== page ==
Friday, April 4, 2008

Still On The Trail Of The Saucer Spies...

The latest issue (number 2) of Stuart Miller's new magazine, Alien Worlds, goes on sale next week and includes an article from me that provides an update on my research into how and why government, military and intelligence agencies spy on the UFO research community - which was the subject of my 2006 book, On the Trail of the Saucer Spies.

In the article you'll learn a great deal about UFO-espionage on the part of British, Russian, American and Australian authorities - and, in some cases, for distinctly unusual reasons.

Indeed, as I am careful to point out in the article: "Time and time again, I found that the reasons why British, American and Australian Intelligence agencies (to name but three nations involved) were secretly spying on the UFO community actually had nothing whatsoever to do with UFOs, aliens, dead extraterrestrials held in cryogenic storage, or tales of Area 51 and Hangar 18.

"Rather the motivation was prompted by the fact that those same intelligence communities were acutely worried some UFO researchers were also tied with political extremists, the criminal underworld, and hostile, overseas intelligence agencies - such as those of the former Soviet Union and North Korea.

"They also feared that our UFO research was acting as a form of ingenious camouflage to mask the fact that we were, in reality, trying to uncover defence and intelligence secrets of a distinctly down-to-earth nature for those same aforementioned hostile overseas intelligence agencies."

Yes, as a ufologist, you are being watched; but for reasons that have very little to do with little green (or grey) men with big black eyes.


riggs3234 said...

I believe that a lot of what you say is possibly true. And the reasons for the survellance is partly for national security, and partly paranoia, which is not all bad if you are trying to protect the people from kooks and spooks. I myself have nothing to hide so I don't really care if someone, even the dreaded CIA reads my e-mail or taps my phone. I am also sure that some have a different agenda.

Nick Redfern said...

I do understand what you say, and I appreciate your comments. However, I think that everyone who is innocent of any wrong-doings *should* care if the intelligence community is watching them.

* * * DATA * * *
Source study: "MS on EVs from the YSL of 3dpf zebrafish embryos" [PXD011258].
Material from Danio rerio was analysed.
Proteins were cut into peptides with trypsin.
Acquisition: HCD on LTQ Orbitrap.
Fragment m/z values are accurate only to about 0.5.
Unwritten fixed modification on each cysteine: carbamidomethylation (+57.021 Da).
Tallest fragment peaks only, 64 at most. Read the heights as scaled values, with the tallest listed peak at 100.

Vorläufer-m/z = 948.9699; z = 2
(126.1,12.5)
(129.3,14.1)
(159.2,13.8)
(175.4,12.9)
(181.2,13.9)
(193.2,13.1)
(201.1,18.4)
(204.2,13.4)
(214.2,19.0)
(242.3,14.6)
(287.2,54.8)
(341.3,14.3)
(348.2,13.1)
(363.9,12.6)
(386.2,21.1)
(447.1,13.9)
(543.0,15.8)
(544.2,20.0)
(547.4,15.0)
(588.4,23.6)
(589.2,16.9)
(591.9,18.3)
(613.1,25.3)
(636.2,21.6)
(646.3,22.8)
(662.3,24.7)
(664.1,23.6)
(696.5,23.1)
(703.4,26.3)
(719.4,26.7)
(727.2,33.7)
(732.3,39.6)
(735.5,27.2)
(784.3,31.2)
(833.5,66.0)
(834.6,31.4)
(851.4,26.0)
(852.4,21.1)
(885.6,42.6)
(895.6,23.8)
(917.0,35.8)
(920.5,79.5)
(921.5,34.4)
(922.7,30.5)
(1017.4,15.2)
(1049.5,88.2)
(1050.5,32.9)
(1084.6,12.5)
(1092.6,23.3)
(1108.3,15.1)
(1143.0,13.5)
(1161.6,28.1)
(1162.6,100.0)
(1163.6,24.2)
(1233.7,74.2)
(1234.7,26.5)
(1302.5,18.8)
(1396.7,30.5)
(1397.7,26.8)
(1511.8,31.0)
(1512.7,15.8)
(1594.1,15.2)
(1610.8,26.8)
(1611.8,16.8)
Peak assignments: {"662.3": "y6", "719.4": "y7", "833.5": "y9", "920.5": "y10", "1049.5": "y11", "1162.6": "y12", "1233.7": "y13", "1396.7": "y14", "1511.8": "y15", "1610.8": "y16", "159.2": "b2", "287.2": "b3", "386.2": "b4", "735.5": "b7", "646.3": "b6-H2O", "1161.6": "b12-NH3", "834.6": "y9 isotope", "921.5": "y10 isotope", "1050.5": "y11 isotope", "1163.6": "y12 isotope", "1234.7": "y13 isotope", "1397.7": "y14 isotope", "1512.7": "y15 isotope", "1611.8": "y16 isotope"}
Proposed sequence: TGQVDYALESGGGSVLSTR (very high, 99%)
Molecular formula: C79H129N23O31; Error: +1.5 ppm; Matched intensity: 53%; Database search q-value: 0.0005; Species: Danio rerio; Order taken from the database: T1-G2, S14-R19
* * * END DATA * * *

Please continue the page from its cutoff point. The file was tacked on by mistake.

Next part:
My own personal view is this: if you, me or anyone is being watched and we've done absolutely nothing wrong at all, we *should* be completely outraged that we are being watched, because our privacy and freedom is being undermined.

I actually once heard someone say they wouldn't mind if they and their family had tracking devices implanted in them - because they haven't done anything wrong, and don't plan on doing anything wrong.

But my view is - why should people who are decent members of society be subjected to tracking devices, microchips, email and phone surveillance?

The answer is: they shouldn't. But they should be angry if governments try to implement such schemes.

For example, one of the reasons for the "War on Terror" was to preserve our freedoms and our way of life.

But if that includes being monitored 24-hours a day, having your phone and email monitored by the government etc, then the old way of life *has*, by definition, been changed, and as for freedom: well, it's hardly freedom if some phones their sister or aunt to wish them a happy birthday and the government is listening to every word.

I think in an uncertain world of the type we live in, of course we need security and we need to be vigilant.

But we also need to exercise common-sense, and realize that the 85 year old lady next door does not need to be treated the same way as does someone who is suspected of being involved in terrorist activity.

When we allow governments to have total surveillance of us because we've done nothing wrong, then for me, we've lost our freedom.